After 52 years, Film Academy Vienna is leaving this history-steeped building on Metternichgasse and moving to its new home in the Future Art Lab on the mdw Campus. Screenwriting and directing student Albert Meisl provides his own very personal look back at the history and spirit of this building.
The saying that whoever leaves last turns out the lights is really kind of hackneyed. And even so, I went back to Metternichgasse 12 one last time so that with this text, I could at least symbolically turn out the lights on this building and its history—a history that, unfortunately, wasn’t always characterised by self-confidence. If we’d been the Reinhardt Seminar, then giving up the department’s traditional location just like that would have been unthinkable. After all, the Film Academy had made its home at the former palace of the princely Festetics family for 52 years. And in the 1970s and ’80s, Metternichgasse 12 was even the title of an ORF TV series that regularly showed works by Film Academy students—something that seems unimaginable today.
However, the fact that the departure from Metternichgasse is happening at all (and with barely a nod at that!) speaks to more than just this institution’s insufficient pride in itself: it’s also testament to its strength. After all, the Film Academy had always been characterised by modesty and noble reserve: its home was less a “palace” in the traditional sense and more of a gutted turn-of-the-century townhouse. It had been remodelled for use by the Film Academy in 1968 after serving as the Brazilian Embassy. And to the very last, the architecture and design of that period were integral to this building’s character. There was one remaining solitary witness to its proud past, namely the magnificent Mirror Room with its disused fireplace and that wonderful yellowed wallpaper—for it would seem that they didn’t gut buildings nearly as thoroughly back then as they do today. But the rest was fully in keeping with the mid-century building style of the Second Austrian Republic: simple, solid, and robust, from the linoleum floors and the lift with woodgrain adhesive film on its inner walls to the door signs with removable grey letters.
Maybe it’s in part due to this style that Metternichgasse 12 always exuded a spirit of modesty, of understatement, of encounters on an even footing. The building ended up accumulating quite a few scrapes and bruises over the years, but these just made it all the more lovable. And it was thus that for many students, especially during the past two decades, Metternichgasse 12 was far more than a place of instruction: it was a piece of home, a place where people could come together in a way that was spontaneous and unforced. A building that provided everyone with their own place, that didn’t spit you out, and where you could return again and again—enriched by the experiences and frustrations of life on the outside.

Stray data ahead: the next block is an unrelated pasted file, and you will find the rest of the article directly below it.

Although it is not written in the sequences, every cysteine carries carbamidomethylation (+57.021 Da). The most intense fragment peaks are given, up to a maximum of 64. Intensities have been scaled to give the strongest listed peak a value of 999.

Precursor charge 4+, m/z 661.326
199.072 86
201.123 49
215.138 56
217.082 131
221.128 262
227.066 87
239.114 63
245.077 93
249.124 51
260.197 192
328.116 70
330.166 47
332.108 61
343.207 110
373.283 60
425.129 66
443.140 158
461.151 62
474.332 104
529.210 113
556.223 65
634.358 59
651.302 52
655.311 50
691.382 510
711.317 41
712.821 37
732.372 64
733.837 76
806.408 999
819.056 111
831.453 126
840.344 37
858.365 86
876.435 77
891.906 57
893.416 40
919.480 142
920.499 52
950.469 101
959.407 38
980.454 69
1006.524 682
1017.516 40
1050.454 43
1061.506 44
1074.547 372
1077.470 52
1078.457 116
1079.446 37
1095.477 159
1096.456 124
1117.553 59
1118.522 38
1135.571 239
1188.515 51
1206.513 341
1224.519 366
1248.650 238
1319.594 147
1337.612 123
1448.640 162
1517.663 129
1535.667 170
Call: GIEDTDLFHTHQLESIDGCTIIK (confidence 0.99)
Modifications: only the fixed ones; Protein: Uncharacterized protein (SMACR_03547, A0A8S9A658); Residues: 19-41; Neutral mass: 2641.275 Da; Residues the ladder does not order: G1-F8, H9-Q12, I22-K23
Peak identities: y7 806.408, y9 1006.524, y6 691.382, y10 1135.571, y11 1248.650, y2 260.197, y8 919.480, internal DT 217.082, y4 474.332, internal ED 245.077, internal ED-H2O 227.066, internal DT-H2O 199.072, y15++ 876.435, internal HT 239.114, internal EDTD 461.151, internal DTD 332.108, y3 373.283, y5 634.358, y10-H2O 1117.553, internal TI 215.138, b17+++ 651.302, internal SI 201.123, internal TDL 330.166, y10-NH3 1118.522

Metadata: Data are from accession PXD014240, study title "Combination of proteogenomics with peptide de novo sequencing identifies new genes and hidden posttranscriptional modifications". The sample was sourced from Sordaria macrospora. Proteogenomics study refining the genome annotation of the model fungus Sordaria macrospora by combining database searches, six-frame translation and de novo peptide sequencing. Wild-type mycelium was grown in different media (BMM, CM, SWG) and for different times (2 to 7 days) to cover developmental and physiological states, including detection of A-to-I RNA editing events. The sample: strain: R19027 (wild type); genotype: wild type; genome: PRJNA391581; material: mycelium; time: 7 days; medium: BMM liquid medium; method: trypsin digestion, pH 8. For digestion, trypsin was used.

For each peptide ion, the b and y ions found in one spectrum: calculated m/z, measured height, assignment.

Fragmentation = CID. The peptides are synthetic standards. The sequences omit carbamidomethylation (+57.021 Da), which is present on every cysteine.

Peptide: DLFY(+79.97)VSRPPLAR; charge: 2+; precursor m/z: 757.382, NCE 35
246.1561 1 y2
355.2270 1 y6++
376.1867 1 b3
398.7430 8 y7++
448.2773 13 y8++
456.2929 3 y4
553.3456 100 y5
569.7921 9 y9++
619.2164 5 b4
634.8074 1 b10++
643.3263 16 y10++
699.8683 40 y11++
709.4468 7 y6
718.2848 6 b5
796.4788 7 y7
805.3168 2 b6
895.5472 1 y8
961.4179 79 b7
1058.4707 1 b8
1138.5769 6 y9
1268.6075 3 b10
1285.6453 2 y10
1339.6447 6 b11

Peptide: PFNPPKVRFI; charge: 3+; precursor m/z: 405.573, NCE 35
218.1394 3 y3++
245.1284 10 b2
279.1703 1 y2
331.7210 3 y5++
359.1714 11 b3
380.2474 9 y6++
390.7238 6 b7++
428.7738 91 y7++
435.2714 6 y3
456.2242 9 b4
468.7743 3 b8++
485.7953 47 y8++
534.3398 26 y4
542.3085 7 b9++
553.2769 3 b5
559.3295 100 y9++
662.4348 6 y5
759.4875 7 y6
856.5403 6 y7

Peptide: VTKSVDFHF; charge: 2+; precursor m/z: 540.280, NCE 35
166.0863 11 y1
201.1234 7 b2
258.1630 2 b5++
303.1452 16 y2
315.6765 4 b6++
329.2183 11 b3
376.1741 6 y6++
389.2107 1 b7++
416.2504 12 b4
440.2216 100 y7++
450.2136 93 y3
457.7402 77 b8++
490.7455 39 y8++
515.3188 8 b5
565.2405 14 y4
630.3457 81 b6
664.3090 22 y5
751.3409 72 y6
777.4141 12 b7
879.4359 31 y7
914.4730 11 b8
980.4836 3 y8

At the same time, the Metternichgasse building was also an impressive historical location that was central to the history of Austrian film like virtually none other. The circle of students who passed through here is legendary. Among them were film artists such as Fritz Lehner, Käthe Kratz, Kitty Kino, Ulrich Seidel, Barbara Albert, Michael Glawogger, Martin Gschlacht, Christine A. Maier, and Karina Ressler—to name a representative few among many hundreds. And when you walked up the steps at Metternichgasse 12, it not infrequently seemed like those people could be felt there—their spirit, their hopes and dreams.
When former students returned here to give seminars or to visit the Film Academy’s two good souls Anneliese Weidinger and Doris Lagler, most of them were surprised at how little had changed and at how they felt transported back through time to their own student days.
Those were the moments when people realised just what Metternichgasse 12 had given rise to: a family. A family whose members look out for each other, give each other a chance, and encounter each other with cordial respect regardless of all differences and divergent substantive orientations. A family that left and is still leaving its mark on Austrian film. A family whose brilliance and qualities often and especially only become visible at second glance—as was the case with the building at Metternichgasse 12, too.
As we move forward, it will be a tough challenge to rescue this spirit in a new, modern, representative building without any nooks and crannies or anarchic “in-between” spaces like the ÖH Room, the smokers’ balcony in front of Editing Room 313, or the foyer where students rubbed shoulders with construction workers, package delivery people, and bike couriers.
The ÖH Room, where I’m sitting as I write these words, Is practically empty. The decluttering service is just picking up the last boxes. The lights are out, and Metternichgasse 12 is history. There are lots of people who won’t shed any tears for it, but for those among us who lived, worked, and dreamed here, it will always live on—in our memories and in our attitude toward film and filmmaking, an attitude characterised not by a hunger for glamour and the superficial but rather by inner substance and a sharp eye for that phenomenon we call society.